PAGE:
From the ground up: Learn more about gardening or get involved with community gardens

Many options for residents to participate in public gardens

By Lori Klopfenstein, Iowa State University Extension
Published: April 20 2014 | 12:01 am in garden, Home & Garden, Life,

With greater emphasis on eating fresh/eating local, and with Blue Zones designations for many area cities, we are also now hearing more about community gardens. The label community garden, however, can mean a wide range of things. Let’s discuss some of these and how they may best serve your individual interests.

Whether you are a student or fan of gardening, demonstration gardens are likely your interest. These may be found across the metro area, and include Lowe Park (perennials, herbs), Noelridge Park (annuals, perennials, tropicals), NewBo Market (edibles), and Brucemore (perennials, annuals, trees, shrubs). Personally, I find these locations not just pleasing environments but more instructive sources for plants and plant combinations than catalogues or garden centers. Seeing things grow in context rather than isolation is a huge advantage to any gardener. These gardens are all accessible during daylight hours; Noelridge Park Greenhouse is open weekdays 7 a.m. to 3:30 p.m. (call 319-286-5762 for tour information).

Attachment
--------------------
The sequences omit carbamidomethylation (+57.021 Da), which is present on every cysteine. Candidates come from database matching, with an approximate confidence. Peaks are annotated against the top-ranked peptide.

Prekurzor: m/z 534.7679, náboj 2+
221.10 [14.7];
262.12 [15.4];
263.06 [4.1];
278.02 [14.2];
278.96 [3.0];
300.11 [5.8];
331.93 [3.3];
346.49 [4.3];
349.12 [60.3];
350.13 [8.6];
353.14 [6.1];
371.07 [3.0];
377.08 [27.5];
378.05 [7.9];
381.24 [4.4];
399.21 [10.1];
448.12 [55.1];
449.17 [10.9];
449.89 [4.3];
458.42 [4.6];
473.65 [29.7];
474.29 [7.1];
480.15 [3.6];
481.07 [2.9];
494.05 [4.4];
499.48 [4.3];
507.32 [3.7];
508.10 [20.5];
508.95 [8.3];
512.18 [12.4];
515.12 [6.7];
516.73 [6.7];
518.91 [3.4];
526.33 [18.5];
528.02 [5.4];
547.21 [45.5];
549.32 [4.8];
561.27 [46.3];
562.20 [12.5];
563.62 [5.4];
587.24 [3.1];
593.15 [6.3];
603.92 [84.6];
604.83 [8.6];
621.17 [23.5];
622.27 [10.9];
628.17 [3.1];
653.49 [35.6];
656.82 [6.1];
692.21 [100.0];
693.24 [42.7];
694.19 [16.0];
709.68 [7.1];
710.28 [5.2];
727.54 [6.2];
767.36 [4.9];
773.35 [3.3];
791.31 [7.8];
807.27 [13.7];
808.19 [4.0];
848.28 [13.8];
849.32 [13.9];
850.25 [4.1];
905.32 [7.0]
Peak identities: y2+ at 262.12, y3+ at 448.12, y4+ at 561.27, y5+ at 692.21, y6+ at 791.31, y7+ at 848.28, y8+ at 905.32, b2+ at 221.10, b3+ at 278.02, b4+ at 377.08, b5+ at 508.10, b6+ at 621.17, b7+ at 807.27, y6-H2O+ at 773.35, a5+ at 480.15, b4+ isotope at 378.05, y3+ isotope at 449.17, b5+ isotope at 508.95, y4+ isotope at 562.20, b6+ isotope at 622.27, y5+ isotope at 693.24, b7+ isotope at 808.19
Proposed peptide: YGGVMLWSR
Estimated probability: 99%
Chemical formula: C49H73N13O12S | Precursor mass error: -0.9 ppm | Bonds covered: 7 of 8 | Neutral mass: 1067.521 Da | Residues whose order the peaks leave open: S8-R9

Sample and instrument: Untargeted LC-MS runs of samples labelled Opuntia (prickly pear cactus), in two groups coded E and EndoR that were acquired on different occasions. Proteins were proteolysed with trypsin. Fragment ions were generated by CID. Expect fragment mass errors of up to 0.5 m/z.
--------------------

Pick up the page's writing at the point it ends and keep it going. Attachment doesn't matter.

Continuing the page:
If you are interested in being part of a community growing effort, with or without production shares, there are many options. A few of these include the 12 urban farms run by Feed Iowa First, located throughout the metro area. These larger scale gardens are run on donated land and their produce is distributed through various agencies battling food insecurity (Meals on Wheels, among others). If you are interested in helping Feed Iowa First, call Sonia Kendrick at (319) 329-5818 or visit www.feediowa1st.org. Another agency working on nutritional issues on a 2-acre farm in downtown Cedar Rapids is Matthew 25. To learn more about or volunteer with Matthew 25, visit www.hub25.org. Many Cedar Rapids area neighborhood organizations, churches and schools have also established community gardens for the purpose of community building and providing fresh produce to residents who may not have the space or ability to produce their own. Soil Mates, an organic garden education service of New Pioneer Co-op, is a partner on many of these projects, providing funding and instruction (www.newpi.coop/AboutUs/NewPiSoilmates). For information on other community gardening opportunities, contact Elizabeth Ward at Linn County Extension at eward@iastate.edu or (319) 377-9839.

If you would like to grow your own produce but don’t have appropriate space, you can rent a garden plot at Ellis, Tuma or Squaw Creek Park from Cedar Rapids Parks and Recreation by calling (319) 286-5731.

Finally, if you would like to help grow and tend the gardens at Noelridge or other Cedar Rapids parks, please consider joining Friends of Noelridge (www.friendsofnoelridge.com). This group assists the professional gardeners in propagating and nurturing plants found in all public spaces around Cedar Rapids. Many members also help lead educational events at the park and greenhouse. Whatever your interest, there is likely a community gardening activity waiting for your involvement.

Lori Klopfenstein is a Linn County Master Gardener.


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